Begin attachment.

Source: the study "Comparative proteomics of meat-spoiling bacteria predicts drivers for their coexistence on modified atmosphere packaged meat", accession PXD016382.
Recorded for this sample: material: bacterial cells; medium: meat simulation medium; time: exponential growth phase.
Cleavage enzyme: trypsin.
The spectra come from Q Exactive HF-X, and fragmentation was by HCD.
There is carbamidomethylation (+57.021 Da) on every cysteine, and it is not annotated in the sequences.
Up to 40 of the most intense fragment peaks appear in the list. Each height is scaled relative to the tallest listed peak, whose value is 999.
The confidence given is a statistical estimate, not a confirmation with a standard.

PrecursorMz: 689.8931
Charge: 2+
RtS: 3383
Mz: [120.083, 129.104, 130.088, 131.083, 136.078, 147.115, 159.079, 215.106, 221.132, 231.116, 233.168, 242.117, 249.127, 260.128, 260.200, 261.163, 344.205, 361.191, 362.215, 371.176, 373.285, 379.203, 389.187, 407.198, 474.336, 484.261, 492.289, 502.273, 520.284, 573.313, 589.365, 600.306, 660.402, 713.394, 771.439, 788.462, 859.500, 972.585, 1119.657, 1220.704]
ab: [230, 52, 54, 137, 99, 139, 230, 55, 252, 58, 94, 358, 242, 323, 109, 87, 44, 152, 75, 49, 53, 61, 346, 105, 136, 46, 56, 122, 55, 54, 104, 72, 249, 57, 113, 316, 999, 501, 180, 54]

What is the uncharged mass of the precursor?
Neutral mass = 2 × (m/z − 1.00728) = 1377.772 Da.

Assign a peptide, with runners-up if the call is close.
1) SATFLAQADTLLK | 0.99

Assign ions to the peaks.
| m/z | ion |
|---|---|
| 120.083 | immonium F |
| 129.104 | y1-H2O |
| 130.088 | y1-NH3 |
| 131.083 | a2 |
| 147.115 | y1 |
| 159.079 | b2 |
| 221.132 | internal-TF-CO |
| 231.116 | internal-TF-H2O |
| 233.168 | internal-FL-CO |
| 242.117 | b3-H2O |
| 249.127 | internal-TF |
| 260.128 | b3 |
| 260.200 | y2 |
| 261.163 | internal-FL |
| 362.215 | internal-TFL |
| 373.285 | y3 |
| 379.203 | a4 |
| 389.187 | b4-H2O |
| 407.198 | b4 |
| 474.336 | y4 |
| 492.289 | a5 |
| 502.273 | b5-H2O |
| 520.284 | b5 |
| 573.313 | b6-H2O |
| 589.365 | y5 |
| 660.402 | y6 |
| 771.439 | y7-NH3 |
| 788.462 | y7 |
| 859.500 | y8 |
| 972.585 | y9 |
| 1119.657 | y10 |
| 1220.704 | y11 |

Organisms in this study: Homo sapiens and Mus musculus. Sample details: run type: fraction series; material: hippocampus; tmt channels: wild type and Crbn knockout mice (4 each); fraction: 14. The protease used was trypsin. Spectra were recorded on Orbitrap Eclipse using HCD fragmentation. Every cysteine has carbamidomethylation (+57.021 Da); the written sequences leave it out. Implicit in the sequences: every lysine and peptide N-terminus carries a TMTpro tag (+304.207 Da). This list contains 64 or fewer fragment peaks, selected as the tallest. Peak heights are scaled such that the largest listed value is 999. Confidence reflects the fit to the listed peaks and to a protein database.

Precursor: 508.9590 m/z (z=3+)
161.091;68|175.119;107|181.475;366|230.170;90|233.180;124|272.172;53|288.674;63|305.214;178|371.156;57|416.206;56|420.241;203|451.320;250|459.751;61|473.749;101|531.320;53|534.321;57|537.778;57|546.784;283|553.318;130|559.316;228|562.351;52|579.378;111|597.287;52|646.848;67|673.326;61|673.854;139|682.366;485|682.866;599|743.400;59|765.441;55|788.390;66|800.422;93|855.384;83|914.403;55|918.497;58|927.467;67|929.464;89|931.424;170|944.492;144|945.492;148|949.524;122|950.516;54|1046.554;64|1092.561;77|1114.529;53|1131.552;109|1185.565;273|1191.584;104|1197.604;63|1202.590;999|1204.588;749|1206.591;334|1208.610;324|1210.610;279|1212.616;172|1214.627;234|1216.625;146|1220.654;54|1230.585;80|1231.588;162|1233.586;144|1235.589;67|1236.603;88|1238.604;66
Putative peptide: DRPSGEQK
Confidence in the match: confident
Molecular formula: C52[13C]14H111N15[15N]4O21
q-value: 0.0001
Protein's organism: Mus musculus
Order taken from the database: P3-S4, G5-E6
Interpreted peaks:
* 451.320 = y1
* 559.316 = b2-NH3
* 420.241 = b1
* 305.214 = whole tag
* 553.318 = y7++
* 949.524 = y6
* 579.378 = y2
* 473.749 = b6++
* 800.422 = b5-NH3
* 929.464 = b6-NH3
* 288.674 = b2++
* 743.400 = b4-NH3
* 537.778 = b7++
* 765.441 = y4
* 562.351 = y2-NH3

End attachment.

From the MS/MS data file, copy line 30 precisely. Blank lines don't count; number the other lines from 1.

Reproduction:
| 249.127 | internal-TF |